The World’s Most Innovative Schools: High Tech High, California
by Alec Patton
We’ve written about High Tech High quite a lot within these pages, but we’d be remiss if we left them out of our series on the world’s most innovative schools, so here’s a brief introduction to what they’re all about (full disclosure: High Tech High is an international partner of Learning Futures).
High Tech High (HTH) operates eleven schools: two elementary (5-11), four middle (11-14), and five high schools (14-18). Though they are massively oversubscribed, they are totally non-selective. This works, because applicants are selected by lottery according to student postcode, using an algorithm to ensure that the school populations mirror the demographics of San Diego County. This is a ‘postcode lottery’ that makes things MORE fair, rather than less.
The lottery reflects the school’s overall mission, which is to apply and advocate for a set of design principles” which aim towards the “deep goal” of “preparing all students for entry into the world of work and citizenship in a democratic society.”
Their design principles are:
Every student has a staff advisor who also serves as a contact for the student’s family.
2. Adult World Connection
In their junior year (17-18), HTH students complete a semester-long internship at a local business or agency, while many students’ final-year projects address issues of concern to the local community. This is the culmination of a sustained engagement with the surrounding community, which includes extended projects that go beyond the classroom, and “power lunches” with adults other than teachers to discuss pertinent issues.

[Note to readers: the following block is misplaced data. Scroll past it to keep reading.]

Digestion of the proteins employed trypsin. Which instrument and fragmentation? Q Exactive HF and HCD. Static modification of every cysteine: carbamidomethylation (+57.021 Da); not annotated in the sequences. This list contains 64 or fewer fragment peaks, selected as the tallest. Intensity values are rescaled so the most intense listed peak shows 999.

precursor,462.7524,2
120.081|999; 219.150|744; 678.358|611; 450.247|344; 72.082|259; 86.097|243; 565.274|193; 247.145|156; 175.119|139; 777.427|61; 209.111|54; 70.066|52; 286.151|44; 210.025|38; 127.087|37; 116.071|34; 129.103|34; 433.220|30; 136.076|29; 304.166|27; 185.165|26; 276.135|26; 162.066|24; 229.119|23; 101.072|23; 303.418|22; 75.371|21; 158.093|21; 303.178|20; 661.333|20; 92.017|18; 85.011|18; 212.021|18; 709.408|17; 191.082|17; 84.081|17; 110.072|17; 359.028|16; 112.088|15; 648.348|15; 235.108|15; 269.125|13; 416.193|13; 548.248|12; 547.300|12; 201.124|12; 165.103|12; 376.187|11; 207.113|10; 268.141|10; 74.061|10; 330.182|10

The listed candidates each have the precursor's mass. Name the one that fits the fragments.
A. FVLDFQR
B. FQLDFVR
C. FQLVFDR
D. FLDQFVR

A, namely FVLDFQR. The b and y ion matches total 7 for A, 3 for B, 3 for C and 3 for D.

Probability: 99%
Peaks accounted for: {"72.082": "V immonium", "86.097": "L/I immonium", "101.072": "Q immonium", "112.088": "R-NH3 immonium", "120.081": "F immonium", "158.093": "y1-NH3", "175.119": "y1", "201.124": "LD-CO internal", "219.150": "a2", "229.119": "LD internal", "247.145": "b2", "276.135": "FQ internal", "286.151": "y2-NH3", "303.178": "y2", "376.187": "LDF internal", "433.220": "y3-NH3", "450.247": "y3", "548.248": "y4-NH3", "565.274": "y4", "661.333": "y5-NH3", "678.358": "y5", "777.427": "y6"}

3. Common Intellectual Mission
There is no pupil streaming at High Tech High – students who wish to pursue an accelerated curriculum do so by doing more complex and challenging assignments within the same classes as everyone else, while students with learning difficulties are given specialised support within mainstream classes.
HTH also does not differentiate between “technical” and “academic” courses – the curriculum is designed to prepare all students both for university and for the world of work.
4. Teacher as Designer
Teachers work in interdisciplinary teams to develop the program for 50-70 students per team. The schedule accommodates team teaching, common planning time, project-based learning, work-based learning, and other regular interaction with the outside world.
With this set of principles, it is not surprising that what HTH is best known for is their project-based learning. Group projects culminating in public presentation are at the heart of the curriculum, and you can browse an online gallery of students’ work (organised by subject and age-group) here. You can also watch a very funny video on designing project-based learning by HTH teacher Jeff Robin here.
Finally, it’s worth mentioning that over 99% of HTH graduates have gone to university.
Entry filed under: Education & Children's Services.